Tellurium stable isotope fractionation in chondritic meteorites and some terrestrial samples
Manuela A. Fehr, Samantha J. Hammond, Ian J. Parkinson
Geochimica et Cosmochimica Acta
In Press, Accepted Manuscript, Available online 18 October 2017
“New methodologies employing a 125Te-128Te double-spike were developed and applied to obtain high precision mass-dependent tellurium stable isotope data for chondritic meteorites and some terrestrial samples by multiple-collector inductively coupled plasma mass spectrometry. Analyses of standard solutions produce Te stable isotope data with a long-term reproducibility (2SD) of 0.064 ‰ for δ130/125Te. Carbonaceous and enstatite chondrites display a range in δ130/125Te of 0.9‰ (0.2‰ amu-1) in their Te stable isotope signature, whereas ordinary chondrites present larger Te stable isotope fractionation, in particular for unequilibrated ordinary chondrites, with an overall variation of 6.3‰ for δ130/125Te (1.3‰ amu-1). Tellurium stable isotope variations in ordinary chondrites display no correlation with Te contents or metamorphic grade. The large Te stable isotope fractionation in ordinary chondrites is likely caused by evaporation and condensation processes during metamorphism in the meteorite parent bodies, as has been suggested for other moderately and highly volatile elements displaying similar isotope fractionation. Alternatively, they might represent a nebular signature or could have been produced during chondrule formation.
Enstatite chondrites display slightly more negative δ130/125Te compared to carbonaceous chondrites and equilibrated ordinary chondrites. Small differences in the Te stable isotope composition are also present within carbonaceous chondrites and increase in the order CV-CO-CM-CI. These Te isotope variations within carbonaceous chondrites may be due to mixing of components that have distinct Te isotope signatures reflecting Te stable isotope fractionation in the early solar system or on the parent bodies and potentially small so-far unresolvable nucleosynthetic isotope anomalies of up to 0.27 ‰. The Te stable isotope data of carbonaceous and enstatite chondrites displays a general correlation with the oxidation state and hence might provide a record of the nebular formation environment.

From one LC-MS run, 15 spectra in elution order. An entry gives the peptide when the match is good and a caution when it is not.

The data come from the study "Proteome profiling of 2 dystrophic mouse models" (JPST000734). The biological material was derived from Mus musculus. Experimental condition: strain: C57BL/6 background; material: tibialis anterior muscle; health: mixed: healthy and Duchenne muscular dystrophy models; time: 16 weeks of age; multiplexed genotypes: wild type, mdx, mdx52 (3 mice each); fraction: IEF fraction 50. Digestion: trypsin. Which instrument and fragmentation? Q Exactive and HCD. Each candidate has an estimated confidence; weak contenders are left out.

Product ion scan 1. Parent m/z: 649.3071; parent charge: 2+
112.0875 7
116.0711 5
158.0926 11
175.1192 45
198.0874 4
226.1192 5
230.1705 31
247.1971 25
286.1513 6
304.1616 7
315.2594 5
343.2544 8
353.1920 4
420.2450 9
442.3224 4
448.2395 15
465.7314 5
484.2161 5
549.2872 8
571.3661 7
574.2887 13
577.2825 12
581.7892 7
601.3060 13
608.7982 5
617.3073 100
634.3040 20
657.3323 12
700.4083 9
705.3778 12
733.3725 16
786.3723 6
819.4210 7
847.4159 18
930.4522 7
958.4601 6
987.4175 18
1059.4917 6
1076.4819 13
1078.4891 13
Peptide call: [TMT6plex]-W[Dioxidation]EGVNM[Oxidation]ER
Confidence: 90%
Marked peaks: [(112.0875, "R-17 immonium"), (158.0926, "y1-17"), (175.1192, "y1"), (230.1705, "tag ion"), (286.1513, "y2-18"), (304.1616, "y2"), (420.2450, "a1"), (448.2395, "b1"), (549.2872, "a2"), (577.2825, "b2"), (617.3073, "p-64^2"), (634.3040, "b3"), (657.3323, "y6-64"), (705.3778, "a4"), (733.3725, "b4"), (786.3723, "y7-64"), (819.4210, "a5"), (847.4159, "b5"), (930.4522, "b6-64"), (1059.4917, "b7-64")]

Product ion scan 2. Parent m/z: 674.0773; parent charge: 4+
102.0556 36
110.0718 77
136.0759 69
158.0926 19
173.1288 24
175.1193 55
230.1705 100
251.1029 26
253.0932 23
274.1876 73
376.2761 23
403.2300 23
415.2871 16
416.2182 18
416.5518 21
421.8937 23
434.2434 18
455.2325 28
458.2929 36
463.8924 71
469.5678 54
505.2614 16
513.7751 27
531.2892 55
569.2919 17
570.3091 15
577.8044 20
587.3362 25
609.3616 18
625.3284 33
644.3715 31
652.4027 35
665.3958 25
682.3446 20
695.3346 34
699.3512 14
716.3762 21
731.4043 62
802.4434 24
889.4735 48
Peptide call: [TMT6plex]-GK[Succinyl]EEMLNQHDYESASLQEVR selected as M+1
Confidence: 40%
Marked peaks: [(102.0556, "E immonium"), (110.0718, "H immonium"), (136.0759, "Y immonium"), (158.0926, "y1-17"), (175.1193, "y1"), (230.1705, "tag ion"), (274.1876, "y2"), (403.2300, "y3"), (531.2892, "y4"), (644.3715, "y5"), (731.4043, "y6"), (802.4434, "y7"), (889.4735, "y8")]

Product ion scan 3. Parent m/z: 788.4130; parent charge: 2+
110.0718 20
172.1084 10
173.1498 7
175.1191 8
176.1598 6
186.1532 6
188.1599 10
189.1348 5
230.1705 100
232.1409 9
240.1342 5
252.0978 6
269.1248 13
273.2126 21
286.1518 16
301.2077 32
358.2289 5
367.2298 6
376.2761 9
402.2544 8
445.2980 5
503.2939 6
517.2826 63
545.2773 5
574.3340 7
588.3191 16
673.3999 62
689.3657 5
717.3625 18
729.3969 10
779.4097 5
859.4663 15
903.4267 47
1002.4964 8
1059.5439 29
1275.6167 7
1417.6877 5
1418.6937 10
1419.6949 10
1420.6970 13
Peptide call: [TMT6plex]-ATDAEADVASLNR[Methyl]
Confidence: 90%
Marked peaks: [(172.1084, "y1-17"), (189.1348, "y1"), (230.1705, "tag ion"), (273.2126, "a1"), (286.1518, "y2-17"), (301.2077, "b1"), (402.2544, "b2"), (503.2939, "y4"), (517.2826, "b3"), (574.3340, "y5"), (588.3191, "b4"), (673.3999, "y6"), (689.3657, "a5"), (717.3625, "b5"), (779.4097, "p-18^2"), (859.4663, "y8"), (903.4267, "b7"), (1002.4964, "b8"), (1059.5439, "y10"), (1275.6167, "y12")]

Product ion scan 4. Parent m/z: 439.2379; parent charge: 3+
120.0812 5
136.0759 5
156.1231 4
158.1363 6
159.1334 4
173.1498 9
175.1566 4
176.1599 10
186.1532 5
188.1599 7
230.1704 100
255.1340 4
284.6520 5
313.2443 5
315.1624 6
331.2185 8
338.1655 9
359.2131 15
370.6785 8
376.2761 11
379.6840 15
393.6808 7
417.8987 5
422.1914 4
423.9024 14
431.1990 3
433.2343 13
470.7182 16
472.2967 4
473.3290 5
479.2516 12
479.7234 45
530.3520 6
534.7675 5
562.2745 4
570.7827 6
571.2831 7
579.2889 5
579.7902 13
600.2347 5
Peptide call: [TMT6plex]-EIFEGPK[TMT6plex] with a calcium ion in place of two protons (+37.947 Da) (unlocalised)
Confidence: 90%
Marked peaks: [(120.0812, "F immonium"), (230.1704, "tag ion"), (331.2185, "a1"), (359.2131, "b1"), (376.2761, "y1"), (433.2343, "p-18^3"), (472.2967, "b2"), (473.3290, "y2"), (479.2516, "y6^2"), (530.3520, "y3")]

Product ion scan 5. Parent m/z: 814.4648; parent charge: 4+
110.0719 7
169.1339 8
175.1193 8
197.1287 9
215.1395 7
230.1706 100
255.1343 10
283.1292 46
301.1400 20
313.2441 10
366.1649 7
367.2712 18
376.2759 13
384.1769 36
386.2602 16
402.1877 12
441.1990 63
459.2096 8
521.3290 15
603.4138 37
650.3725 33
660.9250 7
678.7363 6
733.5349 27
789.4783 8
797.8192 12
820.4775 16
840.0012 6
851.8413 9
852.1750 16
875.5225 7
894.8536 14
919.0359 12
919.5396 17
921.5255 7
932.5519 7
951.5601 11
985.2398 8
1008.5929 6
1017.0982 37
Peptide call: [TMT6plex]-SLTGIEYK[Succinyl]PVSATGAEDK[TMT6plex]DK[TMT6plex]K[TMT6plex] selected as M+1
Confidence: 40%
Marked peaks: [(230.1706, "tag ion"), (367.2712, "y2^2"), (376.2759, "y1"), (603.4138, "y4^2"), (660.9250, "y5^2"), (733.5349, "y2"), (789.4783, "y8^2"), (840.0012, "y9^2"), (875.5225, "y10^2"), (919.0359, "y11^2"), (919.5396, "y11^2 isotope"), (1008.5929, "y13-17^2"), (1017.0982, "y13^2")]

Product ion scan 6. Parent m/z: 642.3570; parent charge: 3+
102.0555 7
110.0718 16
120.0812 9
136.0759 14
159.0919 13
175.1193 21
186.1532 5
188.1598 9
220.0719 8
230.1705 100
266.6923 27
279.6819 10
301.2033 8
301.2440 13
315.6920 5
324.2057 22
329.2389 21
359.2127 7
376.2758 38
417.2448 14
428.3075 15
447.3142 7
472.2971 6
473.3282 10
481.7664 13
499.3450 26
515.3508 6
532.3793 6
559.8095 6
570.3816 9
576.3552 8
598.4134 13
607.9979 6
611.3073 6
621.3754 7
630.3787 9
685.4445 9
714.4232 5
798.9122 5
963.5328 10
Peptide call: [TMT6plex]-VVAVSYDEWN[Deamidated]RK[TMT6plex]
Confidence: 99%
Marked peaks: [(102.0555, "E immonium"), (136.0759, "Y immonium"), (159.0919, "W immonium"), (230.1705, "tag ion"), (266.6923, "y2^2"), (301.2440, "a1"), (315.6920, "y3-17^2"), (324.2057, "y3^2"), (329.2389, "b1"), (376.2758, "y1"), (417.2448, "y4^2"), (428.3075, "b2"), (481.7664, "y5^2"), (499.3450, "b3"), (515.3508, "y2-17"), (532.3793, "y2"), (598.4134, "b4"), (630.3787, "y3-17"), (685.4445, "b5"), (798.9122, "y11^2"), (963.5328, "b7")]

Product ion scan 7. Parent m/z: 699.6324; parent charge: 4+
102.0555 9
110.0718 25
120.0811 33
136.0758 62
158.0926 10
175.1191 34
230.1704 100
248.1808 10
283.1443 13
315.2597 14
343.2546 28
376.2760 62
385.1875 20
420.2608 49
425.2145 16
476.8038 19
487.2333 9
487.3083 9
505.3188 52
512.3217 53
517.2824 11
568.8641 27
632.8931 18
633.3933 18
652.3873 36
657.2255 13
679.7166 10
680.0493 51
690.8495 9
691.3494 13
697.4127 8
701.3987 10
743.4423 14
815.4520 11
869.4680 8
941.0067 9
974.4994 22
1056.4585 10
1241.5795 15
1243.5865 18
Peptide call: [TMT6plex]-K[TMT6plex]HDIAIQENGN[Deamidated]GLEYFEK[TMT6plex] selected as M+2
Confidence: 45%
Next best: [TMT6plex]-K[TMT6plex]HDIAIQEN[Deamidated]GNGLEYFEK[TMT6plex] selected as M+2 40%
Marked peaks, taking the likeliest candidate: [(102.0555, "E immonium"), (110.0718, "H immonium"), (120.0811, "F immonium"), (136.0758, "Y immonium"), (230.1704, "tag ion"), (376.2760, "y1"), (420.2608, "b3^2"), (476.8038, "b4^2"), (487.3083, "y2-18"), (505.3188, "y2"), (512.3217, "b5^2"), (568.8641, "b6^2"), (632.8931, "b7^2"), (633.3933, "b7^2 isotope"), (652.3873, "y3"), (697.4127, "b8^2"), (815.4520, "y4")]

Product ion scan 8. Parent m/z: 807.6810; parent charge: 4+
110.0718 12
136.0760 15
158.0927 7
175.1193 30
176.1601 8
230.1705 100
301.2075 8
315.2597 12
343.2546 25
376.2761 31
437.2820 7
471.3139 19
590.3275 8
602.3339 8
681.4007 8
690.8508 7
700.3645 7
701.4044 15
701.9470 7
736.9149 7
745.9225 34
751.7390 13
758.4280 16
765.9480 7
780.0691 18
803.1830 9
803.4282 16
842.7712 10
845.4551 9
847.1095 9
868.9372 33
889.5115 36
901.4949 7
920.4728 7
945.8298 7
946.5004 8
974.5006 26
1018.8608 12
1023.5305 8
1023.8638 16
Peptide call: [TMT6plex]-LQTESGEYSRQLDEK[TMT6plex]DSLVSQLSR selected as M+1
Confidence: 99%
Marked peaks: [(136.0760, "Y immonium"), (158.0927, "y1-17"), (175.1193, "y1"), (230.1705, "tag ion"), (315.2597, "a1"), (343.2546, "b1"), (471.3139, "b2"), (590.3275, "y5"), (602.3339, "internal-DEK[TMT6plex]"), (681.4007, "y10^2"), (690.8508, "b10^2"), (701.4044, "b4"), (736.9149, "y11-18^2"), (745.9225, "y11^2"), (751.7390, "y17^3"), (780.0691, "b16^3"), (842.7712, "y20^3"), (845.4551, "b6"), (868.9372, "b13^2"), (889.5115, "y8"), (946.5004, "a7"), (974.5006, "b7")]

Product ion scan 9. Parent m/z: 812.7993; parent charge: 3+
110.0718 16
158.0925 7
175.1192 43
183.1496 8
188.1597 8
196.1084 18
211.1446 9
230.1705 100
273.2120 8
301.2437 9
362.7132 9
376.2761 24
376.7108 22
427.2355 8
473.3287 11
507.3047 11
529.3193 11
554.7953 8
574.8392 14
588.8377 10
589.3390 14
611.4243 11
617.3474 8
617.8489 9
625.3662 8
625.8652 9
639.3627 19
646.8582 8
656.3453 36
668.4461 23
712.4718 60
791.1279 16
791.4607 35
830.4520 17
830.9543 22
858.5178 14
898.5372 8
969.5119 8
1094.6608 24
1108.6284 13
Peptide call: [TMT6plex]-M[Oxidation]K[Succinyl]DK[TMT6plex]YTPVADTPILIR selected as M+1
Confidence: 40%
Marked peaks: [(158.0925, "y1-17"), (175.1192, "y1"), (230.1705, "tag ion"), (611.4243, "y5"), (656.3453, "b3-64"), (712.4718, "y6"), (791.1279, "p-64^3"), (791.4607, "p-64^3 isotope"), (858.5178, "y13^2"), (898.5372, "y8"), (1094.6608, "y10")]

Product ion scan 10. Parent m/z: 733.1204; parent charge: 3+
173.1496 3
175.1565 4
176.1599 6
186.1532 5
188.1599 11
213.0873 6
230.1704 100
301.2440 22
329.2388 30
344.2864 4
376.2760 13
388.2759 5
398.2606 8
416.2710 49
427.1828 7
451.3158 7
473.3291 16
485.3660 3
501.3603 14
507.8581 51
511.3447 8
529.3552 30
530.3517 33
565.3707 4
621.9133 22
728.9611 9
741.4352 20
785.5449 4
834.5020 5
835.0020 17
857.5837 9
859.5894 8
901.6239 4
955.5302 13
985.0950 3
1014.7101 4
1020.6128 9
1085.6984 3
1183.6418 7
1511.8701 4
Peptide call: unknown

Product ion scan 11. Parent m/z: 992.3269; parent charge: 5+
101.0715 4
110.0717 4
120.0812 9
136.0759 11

The Te stable isotope fractionation of the carbonaceous chondrites CI and CM (and CO potentially) overlap within uncertainty with data for terrestrial Te standard solutions, sediments and ore samples. Assuming the silicate Earth displays similar Te isotope fractionation as the studied terrestrial samples, the data indicate that the late veneer might have been delivered by material similar to CI or CM (or possibly) CO carbonaceous chondrites in terms of Te isotope composition.
Nine terrestrial samples display resolvable Te stable isotope fractionation of 0.85 and 0.60‰ for δ130/125Te for sediment and USGS geochemical exploration reference samples, respectively. Tellurium isotopes therefore have the potential to become a new geochemical sedimentary proxy, as well as a proxy for ore-exploration.”